cloud, heroku, docker

Running your own Heroku-clone using CapRover

The Problem

I have to admit I have always been a big fan of heroku. Fantastic interface, great CLI tools, lots of add-ons & plugins, and it just works.

The downside of course is pricing, Heroku is one hell of an expensive PaaS and it has other limitations like not being able to runner Docker containers, etc ..

So I have always been testing Heroku-like PaaS solutions out there, like Dokku for example, but its has never been simple (in my opinion) to get up and running.

The Solution

But here comes CapRover (formerly CaptainDuckDuck)

I don't even remember how I came across this one, but I decided I would give it a try.

My expectations are simple

  • Web UI
  • CLI
  • Docker support
  • Web Hook based Github deploy
  • One click Let's Encrypt SSL certificate management
  • One click DNS management
  • One click install of standard resources (SQL Database, Redis, etc ..)

Let's go

As always, there are 2 prerequisites to running the "10 minute test"

  1. Read the tool’s documentation. Someone spent time writing it, so read it !
  2. Know your basics, know your tools

Here we go for CapRover

CapRover : The 30 minute test (*)

Yes we will give this one 30 minutes as there a lots of moving pieces.


Automatically deploy a docker container (containing a demo web application) on a custom domain through https.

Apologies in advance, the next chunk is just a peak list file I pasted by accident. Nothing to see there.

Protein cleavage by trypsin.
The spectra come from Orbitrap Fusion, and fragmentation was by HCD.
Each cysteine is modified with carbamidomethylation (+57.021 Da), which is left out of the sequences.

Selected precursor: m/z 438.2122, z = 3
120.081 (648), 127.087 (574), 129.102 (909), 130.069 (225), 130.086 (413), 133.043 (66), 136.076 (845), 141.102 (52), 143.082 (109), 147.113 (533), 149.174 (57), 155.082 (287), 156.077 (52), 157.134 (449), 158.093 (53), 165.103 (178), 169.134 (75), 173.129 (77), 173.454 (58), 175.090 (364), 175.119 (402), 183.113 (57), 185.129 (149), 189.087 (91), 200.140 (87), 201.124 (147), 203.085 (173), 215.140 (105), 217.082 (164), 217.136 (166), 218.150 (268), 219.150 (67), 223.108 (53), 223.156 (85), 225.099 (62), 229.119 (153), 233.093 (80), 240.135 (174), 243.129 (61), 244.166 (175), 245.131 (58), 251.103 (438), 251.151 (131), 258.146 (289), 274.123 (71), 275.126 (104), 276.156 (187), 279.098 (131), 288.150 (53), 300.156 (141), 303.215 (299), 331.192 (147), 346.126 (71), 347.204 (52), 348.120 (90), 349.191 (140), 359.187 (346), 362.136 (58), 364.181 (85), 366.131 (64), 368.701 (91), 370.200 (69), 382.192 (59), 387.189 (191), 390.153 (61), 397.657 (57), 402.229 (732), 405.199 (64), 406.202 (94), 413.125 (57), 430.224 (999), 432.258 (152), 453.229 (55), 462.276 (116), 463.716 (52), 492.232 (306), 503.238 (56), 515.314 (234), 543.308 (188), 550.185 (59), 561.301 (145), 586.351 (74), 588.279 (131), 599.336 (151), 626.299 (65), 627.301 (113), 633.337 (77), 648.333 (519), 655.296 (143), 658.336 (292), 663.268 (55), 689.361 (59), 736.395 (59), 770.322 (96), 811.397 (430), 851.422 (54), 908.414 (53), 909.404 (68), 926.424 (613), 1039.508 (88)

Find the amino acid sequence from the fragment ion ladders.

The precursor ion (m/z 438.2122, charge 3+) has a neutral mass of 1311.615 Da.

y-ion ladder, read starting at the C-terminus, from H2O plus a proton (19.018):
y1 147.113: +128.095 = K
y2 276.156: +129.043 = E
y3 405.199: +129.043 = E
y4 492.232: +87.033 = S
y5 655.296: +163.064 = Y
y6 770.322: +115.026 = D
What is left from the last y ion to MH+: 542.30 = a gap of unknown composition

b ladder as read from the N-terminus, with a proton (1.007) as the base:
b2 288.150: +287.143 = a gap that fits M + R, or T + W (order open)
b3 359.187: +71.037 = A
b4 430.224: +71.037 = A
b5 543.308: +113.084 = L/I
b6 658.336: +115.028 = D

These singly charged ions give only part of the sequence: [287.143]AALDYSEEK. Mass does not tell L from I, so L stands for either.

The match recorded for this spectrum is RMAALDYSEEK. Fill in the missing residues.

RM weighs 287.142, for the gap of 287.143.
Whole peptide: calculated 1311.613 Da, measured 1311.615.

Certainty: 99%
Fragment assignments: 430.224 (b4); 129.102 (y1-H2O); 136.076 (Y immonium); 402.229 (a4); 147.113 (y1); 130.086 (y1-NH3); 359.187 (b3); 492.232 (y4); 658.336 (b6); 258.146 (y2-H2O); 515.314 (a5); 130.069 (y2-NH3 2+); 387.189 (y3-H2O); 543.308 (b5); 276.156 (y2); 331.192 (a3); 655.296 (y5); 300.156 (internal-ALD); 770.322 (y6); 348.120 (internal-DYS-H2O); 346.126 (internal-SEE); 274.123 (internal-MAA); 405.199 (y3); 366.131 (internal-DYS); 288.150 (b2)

Preparation (5 min)

Read the docs here


We will need :

  • an instance to run CapRover. In this post I will use a Digital Ocean cloud instance.
CapRover also has a one click digital ocean installation button, but I always prefer to learn how to install myself first.
  • A base domain name that will be used for our default DNS setup for all CapRover instance. Ex: *
  • Access to your DNS zone file for the chosen domain.

Installation (5 min)

Here is the droplet I used - 10 USD / month.

Let's now install Docker on Ubuntu as explained here

If you follow the instructions, you should be able see this :

A CapRover instance needs a couple of ports open to function. The details are explained here :

As root,

ufw allow 80,443,3000,996,7946,4789,2377/tcp
ufw allow 7946,4789,2377/udp;

To allow CapRover to always have a valid hostname for all the application you configure, we have to configure a "wildcard" DNS that points back to our new instance. Like this for example if you are using CloudFlare

We are now ready to run caprover itself. Log in to your instance and as root :

docker run -p 80:80 -p 443:443 -p 3000:3000 -v /var/run/docker.sock:/var/run/docker.sock -v /captain:/captain caprover/caprover

CapRover Configuration (10 min)

You should now be able to access your CapRover web UI on :

http://{IP of your instance}:3000

And see this

The default password is captain42 as mentioned in the documentation.

As recommended, we are going to use the command line client to configure CapRover.

On your local machine, install the CapRover CLI client (you must have npm installed):

npm i -g caprover

and then

caprover serversetup

And answer the questions as follows

Once that is done you can login the CapRover instance using

caprover login 

The CapRover CLI references your different servers using "local machine" names, this is what the "captain-01" stands for.

You can now login the Web UI again using :

https://captain.{your-base-domain}/ and use the password you chose just above.